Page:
Meanwhile, in Prince George's County, the I-Team is still trying to get some answers.

Taylor spoke to John White, a public information officer for PG County Public Schools in relation to CEO Maxwell.

"I've asked repeatedly for his interview and I have gotten a no," said Taylor.

"I will make sure we get you an interview and we will update you accurately," said White.

"That sounds great," said Taylor.

ABC7 News is still waiting for Maxwell to sit down on-camera and answer Taylor’s questions.

Currently, many schools in the Prince George’s County School District are using bottled water for students and staff.

Here’s how you can protect your child:

  1. Ask your school district to put all its lead testing results up on its website.
  2. Ask your school district to lower its lead action warning level from 15 parts per billion to zero parts per billion.
  3. Find out how your school district is testing for lead in its water. Are they shutting down a water source after it tests high or are they flushing it and if levels are below EPA guidelines are they re-opening it for use?

Here is a link to your School District’s water test results:

Alexandria City Public Schools:

Arlington County Public Schools:

Charles County Public Schools: Documents attached in photo gallery

Charles County Public Schools continued:

Charles County Public Schools continued:

Charles County Public Schools continued:

Charles County Public Schools continued:

Charles County Public Schools continued:

Charles County Public Schools continued:

Calvert County Public Schools:

District of Columbia Public Schools:

Fairfax County Public Schools:

"Dear Mr. Taylor,

Fairfax County Public Schools (FCPS) completed its lead testing and we wanted to provide you with the summary of the results. FCPS initiated a sampling program on September 20, 2016, to ensure the drinking water was safe at all schools. The sampling program was conducted by an independent firm hired by FCPS, following federal and state guidelines. There are no regulatory standards that govern FCPS school facilities concerning lead-in-drinking water, since FCPS is not a drinking water provider. Under the "Lead in Drinking Water at Schools and Child Care Facilities" technical guidance, the Environmental Protection Agency (EPA) recommends potable water sources not exceed a level of 20 parts per billion (ppb), the EPA action level. The testing was performed to determine if elevated levels of lead were present in sampled potable water sources at all school buildings. The water sources included fountains, and dual handled sinks that are frequently used for potable water.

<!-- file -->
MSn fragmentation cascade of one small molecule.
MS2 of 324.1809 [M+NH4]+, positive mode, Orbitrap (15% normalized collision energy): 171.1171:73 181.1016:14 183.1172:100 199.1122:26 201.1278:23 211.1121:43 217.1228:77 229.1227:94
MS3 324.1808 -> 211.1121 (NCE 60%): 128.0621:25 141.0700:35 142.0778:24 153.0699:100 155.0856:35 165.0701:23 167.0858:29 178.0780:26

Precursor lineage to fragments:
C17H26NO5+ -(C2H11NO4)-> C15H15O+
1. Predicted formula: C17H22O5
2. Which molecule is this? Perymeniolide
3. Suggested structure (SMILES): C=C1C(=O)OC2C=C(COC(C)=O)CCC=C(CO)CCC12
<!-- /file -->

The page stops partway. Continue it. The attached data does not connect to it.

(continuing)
On May 13, 2017, the sampling of potable water in all schools was completed. Of the 1631 samples analyzed, seven (7) samples or 0.43 percent of the total samples taken exceeded the EPA action level. Elevated lead samples were detected at one (1) secondary school, one (1) middle school, and two (2) elementary schools. Upon the identification of any elevated water source, that water was immediately shut-off and not used until the water source was investigated, mitigated, and retested. All elevated water sources were removed and replaced, with resampling results falling well below the EPA action level.

During this process, FCPS worked with the Fairfax County Health Department during each of the elevated lead level detections. Messaging related to the elevated lead levels went out to each of the respective school communities which included a family letter, a frequently asked questions document, and references to the EPA web site, where detailed information could be found on the topic.

A review of all of the result data revealed that 1482 samples (91 percent) had lead concentrations below the laboratory limits of detection or less than 1 ppb. For all of the 1631 water samples, the average lead result was 1.34 ppb, well below the EPA action level of 20 ppb. All test results are within EPA safe limits, and our water is safe to drink. In School Year 2017-2018, FCPS will continue to sample for lead in water as defined in new Virginia state legislation on potable water testing contained in Senate Bill 1359.


Brandynn Reaves

FOIA Officer

Office of Communications & Community Relations

Fairfax County Public Schools"

Falls Church City Public Schools:

Falls Church City Public Schools documents continued:

Frederick County Public Schools:

Loudoun County Public Schools:

Montgomery County Public Schools:

Montgomery County Public Schools documents continued:

Prince George’s County Public Schools:

Prince William County Public Schools:

This story has been updated Tuesday, Nov. 14, 2017